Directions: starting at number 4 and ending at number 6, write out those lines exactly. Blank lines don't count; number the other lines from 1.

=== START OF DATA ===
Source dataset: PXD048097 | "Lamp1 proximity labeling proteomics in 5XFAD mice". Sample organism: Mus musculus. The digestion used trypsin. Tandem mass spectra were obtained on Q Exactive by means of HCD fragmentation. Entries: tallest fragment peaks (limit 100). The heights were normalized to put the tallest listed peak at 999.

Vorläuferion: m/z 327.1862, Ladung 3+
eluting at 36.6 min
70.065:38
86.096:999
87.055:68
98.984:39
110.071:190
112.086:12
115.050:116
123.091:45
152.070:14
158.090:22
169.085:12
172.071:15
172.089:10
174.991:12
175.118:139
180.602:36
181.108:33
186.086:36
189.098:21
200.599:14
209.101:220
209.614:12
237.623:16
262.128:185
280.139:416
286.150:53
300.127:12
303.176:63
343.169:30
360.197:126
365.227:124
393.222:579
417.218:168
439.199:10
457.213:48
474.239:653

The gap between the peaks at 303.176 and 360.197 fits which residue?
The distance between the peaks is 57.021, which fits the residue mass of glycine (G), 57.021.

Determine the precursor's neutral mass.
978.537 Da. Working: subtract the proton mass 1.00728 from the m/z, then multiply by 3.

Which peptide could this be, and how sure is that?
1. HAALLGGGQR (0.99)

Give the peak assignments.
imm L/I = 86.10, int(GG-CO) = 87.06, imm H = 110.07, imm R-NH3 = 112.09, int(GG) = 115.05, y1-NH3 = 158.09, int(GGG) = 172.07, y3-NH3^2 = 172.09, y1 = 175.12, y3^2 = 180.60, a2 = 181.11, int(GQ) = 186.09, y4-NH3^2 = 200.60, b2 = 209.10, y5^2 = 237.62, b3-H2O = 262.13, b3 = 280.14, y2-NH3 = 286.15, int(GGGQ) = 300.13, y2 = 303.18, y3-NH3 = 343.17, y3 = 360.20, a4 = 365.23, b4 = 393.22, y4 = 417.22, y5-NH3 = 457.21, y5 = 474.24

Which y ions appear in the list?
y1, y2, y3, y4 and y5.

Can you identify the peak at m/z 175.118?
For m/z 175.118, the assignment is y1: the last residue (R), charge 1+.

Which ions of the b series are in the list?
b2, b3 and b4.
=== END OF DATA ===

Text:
70.065:38
86.096:999
87.055:68